The slow income growth for all in the 1970s and in recent years is consistent with the story about deviations from economic freedom.  But what was going on in the 1980s and 1990s? Why was an increase in economic freedom associated with a speed up of income growth for the upper income group and not others?

A large body of research documents that returns to education started increasing in the 1980s as evidenced by the growing college and high school wage premium.  If the supply of those completing high school, with some going on to college, had increased to keep pace with the increase in returns, it is unlikely that we would have seen such a large widening of the distribution.  But supply did not increase. High school graduation rates hit a peak around 1970 and then started declining.  The US international rank in test scores fell. 

The source of the income distribution problem is thus related to a poor education system. We are restricting educational opportunities, especially for those who are disadvantaged.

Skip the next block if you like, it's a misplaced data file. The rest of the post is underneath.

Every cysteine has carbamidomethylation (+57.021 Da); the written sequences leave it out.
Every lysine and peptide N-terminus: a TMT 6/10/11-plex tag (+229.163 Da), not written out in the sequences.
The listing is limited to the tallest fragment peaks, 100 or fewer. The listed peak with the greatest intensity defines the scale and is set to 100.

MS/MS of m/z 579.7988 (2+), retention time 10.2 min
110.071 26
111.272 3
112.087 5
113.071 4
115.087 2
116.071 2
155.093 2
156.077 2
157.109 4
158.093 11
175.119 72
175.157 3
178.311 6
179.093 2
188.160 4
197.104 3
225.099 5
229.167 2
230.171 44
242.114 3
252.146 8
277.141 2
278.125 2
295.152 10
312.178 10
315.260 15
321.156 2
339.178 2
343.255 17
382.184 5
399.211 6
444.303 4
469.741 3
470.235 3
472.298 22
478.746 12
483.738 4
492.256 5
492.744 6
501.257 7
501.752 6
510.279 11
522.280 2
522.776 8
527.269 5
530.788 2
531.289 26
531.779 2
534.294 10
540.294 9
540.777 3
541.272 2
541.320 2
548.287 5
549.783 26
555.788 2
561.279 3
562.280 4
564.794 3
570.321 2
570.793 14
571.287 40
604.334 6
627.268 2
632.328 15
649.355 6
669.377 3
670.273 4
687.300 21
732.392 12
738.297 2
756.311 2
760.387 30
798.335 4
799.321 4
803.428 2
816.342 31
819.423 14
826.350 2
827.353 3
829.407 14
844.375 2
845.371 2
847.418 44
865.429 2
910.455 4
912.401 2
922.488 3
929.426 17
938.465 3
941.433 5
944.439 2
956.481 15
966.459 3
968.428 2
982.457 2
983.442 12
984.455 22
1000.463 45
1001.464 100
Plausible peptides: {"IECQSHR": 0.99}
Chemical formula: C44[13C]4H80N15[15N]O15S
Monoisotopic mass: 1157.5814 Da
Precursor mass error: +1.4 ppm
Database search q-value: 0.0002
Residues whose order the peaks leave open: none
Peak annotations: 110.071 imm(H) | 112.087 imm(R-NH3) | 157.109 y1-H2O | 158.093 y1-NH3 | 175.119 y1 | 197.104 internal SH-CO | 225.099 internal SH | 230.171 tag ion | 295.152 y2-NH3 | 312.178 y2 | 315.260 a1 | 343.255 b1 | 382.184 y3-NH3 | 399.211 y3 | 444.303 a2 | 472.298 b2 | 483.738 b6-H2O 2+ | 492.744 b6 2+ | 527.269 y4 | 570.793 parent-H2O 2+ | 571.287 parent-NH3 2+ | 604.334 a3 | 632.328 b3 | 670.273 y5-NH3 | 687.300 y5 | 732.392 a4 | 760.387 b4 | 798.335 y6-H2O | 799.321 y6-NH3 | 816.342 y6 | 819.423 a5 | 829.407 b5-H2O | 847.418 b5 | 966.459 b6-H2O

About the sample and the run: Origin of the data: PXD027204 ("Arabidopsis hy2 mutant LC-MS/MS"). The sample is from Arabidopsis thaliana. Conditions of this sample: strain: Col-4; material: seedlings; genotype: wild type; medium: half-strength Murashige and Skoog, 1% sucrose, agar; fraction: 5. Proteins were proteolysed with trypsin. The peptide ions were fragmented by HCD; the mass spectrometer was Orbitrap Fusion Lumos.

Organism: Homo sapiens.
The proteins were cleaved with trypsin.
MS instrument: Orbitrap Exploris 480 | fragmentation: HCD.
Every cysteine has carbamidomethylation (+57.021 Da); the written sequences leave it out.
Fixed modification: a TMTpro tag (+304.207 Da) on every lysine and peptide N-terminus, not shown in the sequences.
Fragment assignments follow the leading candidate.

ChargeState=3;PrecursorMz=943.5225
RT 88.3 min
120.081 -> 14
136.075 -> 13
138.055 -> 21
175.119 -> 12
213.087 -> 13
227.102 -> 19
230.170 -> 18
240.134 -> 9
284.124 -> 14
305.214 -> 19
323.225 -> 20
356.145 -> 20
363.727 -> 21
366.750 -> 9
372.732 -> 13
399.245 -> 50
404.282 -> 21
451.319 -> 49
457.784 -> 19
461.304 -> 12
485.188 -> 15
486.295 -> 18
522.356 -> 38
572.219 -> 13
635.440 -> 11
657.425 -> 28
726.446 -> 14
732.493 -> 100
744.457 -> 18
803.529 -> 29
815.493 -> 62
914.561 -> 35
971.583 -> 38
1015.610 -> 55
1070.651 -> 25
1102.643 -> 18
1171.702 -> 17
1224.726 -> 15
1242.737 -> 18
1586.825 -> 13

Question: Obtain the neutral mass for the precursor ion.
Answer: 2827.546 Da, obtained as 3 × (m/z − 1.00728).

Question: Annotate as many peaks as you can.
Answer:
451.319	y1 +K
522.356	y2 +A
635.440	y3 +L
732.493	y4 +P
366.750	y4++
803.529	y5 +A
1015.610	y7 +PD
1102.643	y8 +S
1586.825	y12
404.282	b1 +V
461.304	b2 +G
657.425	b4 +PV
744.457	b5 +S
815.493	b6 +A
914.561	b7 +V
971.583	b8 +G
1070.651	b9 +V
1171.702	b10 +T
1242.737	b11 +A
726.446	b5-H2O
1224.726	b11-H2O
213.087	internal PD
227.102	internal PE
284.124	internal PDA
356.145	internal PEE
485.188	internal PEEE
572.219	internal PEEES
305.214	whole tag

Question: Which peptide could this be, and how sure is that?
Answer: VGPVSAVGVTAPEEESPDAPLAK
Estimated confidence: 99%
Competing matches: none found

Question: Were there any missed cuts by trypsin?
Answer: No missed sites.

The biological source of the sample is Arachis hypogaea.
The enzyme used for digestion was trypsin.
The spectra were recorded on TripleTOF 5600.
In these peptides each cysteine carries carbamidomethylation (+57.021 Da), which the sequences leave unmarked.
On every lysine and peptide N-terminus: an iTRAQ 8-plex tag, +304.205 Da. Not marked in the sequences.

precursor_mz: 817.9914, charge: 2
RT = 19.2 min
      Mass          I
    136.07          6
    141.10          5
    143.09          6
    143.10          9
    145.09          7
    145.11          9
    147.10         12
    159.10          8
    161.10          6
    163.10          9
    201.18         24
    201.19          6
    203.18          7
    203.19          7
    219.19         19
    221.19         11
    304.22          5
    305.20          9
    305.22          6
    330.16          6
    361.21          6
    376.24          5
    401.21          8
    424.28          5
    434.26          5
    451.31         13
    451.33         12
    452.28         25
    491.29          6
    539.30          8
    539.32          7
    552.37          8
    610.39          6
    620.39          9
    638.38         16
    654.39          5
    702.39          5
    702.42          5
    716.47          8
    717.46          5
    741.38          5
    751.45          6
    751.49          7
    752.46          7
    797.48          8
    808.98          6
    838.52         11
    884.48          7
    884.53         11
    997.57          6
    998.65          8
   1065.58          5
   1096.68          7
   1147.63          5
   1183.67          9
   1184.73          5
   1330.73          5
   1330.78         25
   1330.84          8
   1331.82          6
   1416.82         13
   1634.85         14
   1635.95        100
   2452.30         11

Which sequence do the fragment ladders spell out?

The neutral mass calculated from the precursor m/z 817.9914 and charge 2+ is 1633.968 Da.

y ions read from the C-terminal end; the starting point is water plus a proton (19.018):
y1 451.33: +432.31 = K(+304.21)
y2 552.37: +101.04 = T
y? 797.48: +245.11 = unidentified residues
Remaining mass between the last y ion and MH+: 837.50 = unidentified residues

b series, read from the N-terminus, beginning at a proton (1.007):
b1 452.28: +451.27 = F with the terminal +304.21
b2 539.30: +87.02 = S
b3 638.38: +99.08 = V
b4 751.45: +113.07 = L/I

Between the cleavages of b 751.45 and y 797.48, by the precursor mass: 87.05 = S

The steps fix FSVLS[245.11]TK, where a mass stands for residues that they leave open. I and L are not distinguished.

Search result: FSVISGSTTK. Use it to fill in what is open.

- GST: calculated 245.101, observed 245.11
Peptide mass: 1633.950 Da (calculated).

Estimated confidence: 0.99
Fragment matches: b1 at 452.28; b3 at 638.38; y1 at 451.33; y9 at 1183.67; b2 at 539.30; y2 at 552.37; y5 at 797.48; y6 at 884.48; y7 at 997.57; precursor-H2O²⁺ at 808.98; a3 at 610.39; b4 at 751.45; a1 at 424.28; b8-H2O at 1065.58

In other words the explanation for the widening inequality is the restriction of economic freedom rather than the promotion of economic freedom.  Economic freedom did not mean economic freedom for all. Remember the students from the movie “Waiting for Superman”: Bianca, Emily, Anthony, Daisy, and Francisco who had such a small chance of winning the lottery to get into a school that would open up such opportunities?  Adhering more closely to the principles of economic freedom requires giving those kids more freedom of choice.

Not extending economic freedom to all in the area of education is only one example of how deviations from economic freedom can adversely affect the distribution of income. Regulatory capture by large firms, crony capitalism, deviations from the rule of law, bailouts of the creditors of large financial firms, and highly discretionary monetary policies which largely benefit insiders are other examples.

Ironically some argue that moving further away from the principles of economic freedom—with higher marginal tax rates or more regulations on firms or more discretion for regulators or more interventionist macro policy—is the way to improve the economy and the distribution of income.  That would be a great tragedy since history shows that over the long haul it has been more economic freedom that has pulled people out of poverty.   The point is not that income distribution isn’t a problem; it is that a poor diagnosis of the problem will lead us in the wrong direction. 

Sunday, March 17, 2013

An Opportunity to Compare and Contrast Budgets